Coupled continuous cellular automata

Coupled continuous cellular automata

Late last year I implemented some coupled continuous cellular automata, inspired by Softology's experiments. Now I'm finally getting around to blogging about it. I used OpenGL shaders, here's some of the fragment shader source of the main algorithm:

void main()
{
  vec4 s1 = texture(state, coord, 1.0);
  vec4 s100 = texture(state, coord, 100.0);
  vec4 s;
  for (int k = 0; k < 4; ++k)
    s[k] = texture(state, coord, blur[k])[k];
  vec4 h = texture(history, coord);
  s = coupling * (s - s100) + h;
  s = speed * s;
  s = mix(s1, vec4(0.5) + 0.5 * cos(s), 0.125);
  h = mix(s, h, decay);
  state_out = s;
  history_out = h;
}

The non-linearity of the cos() on the coupled input acts like a "reaction", the blurring (looking up reduced mipmap levels from the texture) acts like "diffusion".

Colouring is done with another affine matrix transform, the output from which is thresholded and clamped, before edge-detection filter is applied. The edge-detection uses dFdx and dFdy, so the results are coarse (these derivatives are typically computed for blocks of 2x2 pixels, rendered together in parallel) - for better results the edge detection could be done in another pass, or the whole thing could run at double the resolution and be resized down to screen size afterwards.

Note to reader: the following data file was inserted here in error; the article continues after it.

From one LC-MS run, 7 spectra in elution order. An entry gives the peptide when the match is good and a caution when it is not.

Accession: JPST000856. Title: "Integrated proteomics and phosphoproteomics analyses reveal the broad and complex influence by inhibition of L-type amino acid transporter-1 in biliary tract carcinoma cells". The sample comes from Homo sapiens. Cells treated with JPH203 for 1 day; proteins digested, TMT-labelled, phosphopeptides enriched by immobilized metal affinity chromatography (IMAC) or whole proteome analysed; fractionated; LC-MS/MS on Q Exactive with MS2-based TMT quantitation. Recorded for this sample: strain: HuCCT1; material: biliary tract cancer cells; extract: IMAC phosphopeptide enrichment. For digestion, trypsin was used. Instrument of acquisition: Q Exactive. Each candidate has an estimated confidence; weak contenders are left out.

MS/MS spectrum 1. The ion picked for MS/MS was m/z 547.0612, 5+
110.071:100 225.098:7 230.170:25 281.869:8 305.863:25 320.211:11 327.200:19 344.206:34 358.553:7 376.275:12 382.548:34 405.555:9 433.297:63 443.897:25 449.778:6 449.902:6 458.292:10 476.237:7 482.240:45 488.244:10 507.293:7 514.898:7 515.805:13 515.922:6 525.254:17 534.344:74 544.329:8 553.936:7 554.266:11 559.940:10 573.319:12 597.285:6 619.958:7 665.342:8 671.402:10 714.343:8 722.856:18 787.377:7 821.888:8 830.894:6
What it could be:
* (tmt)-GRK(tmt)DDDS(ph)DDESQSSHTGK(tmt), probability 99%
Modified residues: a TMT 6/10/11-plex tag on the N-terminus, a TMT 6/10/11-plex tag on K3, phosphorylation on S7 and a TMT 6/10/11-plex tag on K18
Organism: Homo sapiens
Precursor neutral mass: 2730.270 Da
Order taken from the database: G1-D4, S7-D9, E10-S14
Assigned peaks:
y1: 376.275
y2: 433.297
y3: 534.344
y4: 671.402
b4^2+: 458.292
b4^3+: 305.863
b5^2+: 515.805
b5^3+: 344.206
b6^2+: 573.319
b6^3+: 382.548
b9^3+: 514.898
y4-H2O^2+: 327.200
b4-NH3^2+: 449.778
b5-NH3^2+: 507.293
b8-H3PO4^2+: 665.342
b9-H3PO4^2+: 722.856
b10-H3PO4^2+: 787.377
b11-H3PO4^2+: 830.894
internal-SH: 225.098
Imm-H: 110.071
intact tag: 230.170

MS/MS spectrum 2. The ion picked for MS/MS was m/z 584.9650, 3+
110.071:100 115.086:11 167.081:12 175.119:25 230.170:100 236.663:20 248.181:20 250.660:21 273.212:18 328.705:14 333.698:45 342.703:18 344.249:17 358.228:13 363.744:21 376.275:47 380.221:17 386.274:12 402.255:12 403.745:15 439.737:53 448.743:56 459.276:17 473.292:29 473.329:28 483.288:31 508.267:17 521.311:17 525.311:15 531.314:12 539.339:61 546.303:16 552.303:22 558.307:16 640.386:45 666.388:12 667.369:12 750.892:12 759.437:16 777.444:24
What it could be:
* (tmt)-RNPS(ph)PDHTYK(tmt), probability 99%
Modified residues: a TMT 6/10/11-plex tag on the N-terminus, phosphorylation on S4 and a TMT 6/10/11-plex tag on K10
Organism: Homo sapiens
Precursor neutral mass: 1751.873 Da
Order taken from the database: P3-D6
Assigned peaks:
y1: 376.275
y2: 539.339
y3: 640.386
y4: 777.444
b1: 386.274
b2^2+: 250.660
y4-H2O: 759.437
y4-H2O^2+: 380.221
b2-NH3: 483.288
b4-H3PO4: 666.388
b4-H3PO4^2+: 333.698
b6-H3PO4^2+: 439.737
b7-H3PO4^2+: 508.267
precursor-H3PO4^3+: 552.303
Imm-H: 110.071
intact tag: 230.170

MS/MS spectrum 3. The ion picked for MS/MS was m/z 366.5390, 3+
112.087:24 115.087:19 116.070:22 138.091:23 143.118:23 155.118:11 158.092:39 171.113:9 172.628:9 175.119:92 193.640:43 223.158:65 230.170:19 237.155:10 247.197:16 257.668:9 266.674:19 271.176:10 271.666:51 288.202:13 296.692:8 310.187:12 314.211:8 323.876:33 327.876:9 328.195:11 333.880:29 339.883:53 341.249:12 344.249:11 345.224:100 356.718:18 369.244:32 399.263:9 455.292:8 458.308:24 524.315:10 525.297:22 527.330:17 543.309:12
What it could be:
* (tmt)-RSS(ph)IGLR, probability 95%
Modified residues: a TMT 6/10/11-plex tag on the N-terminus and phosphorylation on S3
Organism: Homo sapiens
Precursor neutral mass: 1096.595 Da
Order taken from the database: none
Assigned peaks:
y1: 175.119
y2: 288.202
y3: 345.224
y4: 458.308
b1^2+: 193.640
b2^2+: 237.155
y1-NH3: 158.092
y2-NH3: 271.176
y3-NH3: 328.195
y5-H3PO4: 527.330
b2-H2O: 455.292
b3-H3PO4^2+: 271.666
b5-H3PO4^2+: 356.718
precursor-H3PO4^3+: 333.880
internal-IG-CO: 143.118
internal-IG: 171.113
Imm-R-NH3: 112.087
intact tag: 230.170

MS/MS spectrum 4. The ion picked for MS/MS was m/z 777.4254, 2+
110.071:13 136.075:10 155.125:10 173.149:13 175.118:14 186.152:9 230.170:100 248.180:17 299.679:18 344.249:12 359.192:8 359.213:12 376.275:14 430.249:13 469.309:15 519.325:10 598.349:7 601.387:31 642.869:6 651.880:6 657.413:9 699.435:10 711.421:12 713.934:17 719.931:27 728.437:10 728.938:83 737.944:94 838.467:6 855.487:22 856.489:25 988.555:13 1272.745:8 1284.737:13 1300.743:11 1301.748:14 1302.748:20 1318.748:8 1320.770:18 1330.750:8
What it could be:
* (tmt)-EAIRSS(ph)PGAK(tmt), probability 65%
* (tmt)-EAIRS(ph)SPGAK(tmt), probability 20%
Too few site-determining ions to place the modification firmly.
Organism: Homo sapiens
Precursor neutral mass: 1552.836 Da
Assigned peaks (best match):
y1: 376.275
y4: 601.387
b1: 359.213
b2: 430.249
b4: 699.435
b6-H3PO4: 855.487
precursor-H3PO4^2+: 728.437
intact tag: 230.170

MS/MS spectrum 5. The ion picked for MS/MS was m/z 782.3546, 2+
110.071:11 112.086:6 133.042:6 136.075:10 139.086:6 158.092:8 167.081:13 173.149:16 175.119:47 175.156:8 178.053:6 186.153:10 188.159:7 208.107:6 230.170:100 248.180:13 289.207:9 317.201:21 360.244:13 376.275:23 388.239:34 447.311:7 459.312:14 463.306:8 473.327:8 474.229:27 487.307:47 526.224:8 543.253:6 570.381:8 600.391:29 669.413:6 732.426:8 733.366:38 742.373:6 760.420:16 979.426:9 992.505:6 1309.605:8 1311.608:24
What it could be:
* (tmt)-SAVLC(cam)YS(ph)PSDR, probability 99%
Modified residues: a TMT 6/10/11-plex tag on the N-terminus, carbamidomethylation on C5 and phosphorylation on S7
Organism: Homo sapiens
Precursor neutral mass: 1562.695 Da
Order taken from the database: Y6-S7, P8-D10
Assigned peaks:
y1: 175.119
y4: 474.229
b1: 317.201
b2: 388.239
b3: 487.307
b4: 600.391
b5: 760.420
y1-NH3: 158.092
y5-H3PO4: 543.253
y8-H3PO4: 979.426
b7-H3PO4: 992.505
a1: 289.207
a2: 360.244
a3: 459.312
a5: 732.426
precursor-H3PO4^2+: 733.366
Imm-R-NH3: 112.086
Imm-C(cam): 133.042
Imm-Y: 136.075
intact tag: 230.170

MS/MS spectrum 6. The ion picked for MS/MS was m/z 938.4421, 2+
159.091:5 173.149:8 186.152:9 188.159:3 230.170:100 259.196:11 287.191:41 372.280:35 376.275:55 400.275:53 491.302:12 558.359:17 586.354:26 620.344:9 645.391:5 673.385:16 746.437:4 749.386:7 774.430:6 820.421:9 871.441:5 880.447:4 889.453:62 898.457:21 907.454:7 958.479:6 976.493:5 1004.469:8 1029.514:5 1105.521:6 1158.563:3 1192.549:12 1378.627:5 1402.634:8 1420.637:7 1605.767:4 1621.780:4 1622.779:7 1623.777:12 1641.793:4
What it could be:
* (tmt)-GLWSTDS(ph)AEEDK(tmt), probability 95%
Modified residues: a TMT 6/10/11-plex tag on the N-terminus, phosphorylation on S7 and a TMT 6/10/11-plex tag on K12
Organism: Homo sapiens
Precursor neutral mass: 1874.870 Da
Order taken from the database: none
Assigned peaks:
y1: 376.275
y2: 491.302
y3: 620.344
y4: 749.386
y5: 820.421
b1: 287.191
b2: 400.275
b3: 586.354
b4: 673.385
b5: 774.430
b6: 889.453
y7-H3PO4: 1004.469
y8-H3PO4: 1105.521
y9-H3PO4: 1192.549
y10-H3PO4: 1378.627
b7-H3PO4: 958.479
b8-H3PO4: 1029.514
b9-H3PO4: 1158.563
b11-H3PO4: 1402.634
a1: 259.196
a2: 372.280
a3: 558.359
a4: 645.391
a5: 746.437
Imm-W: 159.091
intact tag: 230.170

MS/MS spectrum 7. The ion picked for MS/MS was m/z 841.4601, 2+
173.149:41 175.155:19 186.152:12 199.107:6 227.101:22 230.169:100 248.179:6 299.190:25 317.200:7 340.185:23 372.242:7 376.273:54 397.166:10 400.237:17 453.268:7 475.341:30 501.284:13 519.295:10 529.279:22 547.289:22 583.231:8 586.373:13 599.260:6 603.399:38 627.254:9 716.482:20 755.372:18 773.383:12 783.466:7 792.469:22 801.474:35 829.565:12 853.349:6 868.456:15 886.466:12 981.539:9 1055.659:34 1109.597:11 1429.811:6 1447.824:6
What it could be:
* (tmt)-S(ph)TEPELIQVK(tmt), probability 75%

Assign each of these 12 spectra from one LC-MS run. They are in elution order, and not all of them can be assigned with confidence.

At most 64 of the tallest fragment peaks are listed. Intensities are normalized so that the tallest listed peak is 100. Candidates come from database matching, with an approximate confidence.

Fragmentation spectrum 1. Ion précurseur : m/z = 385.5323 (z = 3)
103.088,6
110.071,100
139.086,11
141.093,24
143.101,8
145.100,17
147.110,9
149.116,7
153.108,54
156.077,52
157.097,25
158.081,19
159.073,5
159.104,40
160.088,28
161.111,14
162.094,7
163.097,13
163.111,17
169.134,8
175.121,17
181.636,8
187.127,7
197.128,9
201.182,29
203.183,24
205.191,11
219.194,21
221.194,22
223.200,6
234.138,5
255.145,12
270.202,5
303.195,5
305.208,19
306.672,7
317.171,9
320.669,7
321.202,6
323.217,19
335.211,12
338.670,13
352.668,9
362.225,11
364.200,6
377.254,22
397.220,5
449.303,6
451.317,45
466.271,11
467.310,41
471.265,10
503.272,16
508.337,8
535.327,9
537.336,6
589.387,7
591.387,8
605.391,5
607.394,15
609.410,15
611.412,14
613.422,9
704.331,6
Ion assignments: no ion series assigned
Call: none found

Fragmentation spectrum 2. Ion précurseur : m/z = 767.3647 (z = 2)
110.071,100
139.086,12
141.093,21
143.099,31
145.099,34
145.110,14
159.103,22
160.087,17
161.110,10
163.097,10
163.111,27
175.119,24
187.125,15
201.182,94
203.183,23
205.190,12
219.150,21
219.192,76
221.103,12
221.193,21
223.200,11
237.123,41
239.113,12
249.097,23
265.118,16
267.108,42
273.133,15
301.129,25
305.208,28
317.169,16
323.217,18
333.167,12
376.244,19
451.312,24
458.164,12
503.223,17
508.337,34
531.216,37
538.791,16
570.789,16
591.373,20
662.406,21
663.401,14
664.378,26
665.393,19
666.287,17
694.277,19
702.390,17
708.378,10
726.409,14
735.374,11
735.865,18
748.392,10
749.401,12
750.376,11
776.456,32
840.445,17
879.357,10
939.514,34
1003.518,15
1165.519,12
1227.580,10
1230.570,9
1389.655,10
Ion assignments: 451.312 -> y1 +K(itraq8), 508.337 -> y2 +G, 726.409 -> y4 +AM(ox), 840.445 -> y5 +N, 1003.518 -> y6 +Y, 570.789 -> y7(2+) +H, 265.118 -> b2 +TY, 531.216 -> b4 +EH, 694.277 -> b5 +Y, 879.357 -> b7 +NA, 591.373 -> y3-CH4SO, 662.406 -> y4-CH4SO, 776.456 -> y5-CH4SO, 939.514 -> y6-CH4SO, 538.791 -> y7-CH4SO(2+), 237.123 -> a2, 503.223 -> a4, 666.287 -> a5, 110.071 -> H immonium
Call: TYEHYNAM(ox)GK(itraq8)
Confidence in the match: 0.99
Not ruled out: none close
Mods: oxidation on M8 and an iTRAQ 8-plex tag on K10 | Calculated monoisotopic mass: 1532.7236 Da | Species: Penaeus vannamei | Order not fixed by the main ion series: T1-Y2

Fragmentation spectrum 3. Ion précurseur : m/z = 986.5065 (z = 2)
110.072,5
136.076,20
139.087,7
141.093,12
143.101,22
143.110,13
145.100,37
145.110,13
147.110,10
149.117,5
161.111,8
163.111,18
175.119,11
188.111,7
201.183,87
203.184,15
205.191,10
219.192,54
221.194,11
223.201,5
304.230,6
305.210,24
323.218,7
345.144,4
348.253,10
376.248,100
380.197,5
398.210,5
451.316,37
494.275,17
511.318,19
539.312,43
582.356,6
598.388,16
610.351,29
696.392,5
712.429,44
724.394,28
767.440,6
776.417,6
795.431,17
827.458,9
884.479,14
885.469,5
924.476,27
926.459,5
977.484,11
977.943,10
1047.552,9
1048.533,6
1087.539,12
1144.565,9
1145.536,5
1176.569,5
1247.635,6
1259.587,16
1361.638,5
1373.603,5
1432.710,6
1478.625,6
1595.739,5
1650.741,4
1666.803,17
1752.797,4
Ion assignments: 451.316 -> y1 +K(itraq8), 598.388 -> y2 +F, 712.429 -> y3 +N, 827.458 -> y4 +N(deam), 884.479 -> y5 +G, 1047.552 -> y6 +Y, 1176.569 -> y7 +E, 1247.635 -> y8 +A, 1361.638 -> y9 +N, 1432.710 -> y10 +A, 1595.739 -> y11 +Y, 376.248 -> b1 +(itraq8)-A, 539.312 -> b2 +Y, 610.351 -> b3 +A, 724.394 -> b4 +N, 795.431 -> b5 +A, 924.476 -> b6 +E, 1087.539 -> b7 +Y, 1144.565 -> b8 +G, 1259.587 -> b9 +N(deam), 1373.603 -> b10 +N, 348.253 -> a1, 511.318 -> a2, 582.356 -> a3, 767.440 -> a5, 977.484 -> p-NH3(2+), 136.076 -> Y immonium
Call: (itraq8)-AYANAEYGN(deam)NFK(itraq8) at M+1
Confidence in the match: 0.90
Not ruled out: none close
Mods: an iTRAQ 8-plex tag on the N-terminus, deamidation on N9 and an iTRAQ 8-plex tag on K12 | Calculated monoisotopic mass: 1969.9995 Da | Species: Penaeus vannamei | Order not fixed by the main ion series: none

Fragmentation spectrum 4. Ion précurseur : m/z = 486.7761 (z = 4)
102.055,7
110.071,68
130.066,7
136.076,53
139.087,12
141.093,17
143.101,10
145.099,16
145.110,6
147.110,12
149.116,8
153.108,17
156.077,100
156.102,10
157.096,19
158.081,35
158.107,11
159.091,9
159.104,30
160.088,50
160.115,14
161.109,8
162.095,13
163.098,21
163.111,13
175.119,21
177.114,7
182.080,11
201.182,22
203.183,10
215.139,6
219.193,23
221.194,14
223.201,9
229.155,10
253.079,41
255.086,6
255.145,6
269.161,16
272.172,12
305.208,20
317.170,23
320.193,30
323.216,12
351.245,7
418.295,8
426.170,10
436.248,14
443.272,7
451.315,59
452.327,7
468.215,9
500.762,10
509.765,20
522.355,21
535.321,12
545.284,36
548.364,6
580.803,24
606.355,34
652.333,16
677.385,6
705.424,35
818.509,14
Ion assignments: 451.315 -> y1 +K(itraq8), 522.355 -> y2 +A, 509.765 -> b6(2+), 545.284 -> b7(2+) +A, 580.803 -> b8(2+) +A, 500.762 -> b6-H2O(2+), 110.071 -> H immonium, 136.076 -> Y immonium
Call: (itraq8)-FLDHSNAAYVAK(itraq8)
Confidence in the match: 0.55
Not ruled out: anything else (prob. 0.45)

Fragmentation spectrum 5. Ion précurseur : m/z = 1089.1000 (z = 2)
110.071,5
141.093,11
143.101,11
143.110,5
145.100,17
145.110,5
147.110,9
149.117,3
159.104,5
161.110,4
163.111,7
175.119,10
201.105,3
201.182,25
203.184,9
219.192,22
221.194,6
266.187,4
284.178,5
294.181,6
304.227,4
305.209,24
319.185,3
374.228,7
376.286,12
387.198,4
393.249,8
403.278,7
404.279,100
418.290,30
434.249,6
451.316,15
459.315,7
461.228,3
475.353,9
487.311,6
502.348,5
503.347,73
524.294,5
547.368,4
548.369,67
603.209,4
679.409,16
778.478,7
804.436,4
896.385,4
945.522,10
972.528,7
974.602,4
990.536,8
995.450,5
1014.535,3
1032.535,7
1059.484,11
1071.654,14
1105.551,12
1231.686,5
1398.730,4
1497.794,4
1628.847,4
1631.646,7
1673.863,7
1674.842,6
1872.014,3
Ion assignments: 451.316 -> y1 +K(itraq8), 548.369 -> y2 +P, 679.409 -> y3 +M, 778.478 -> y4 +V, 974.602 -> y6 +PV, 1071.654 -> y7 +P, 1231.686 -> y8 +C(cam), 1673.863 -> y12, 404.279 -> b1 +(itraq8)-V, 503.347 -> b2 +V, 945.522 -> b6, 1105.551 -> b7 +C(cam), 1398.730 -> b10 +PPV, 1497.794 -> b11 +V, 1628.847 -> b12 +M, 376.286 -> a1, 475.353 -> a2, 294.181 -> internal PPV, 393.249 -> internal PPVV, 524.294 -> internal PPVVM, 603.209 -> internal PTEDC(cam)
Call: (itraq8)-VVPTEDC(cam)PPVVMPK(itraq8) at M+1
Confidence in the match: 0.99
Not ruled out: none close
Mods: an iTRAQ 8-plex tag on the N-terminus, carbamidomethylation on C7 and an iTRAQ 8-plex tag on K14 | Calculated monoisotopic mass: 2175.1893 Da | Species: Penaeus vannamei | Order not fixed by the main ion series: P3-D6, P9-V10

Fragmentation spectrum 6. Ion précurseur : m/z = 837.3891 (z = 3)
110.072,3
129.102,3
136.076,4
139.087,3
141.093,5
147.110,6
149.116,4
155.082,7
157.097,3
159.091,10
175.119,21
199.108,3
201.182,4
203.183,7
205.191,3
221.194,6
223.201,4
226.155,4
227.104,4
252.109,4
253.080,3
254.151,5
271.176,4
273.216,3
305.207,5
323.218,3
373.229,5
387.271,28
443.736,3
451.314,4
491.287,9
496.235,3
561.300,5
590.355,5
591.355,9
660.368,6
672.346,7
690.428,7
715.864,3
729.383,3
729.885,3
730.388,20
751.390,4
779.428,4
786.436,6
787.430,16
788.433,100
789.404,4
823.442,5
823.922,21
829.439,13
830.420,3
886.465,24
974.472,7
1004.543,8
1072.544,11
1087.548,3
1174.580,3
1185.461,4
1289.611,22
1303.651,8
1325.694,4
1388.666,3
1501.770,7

Here's a video of it in action:

Here are some static images:

Here is another video, from January when it was still in colour:

Here's where you can get the code:

git clone https://code.mathr.co.uk/cca.git

Future work might be to do proper Gaussian blurs (it's separable, so even large radius might be feasible in real-time) instead of the cheap (but yielding squarish grid artifacts) mipmap reduction.

EDIT I worked on it some more, now in colour and with a high quality mode that does Gaussian blur (on my system frame rate drops from ~60fps to between ~5fps and ~30fps depending on blur radius). Pictures:

I also added a mutation mode, which randomizes the parameters one by one at random. Here's a final example video showing off the new features: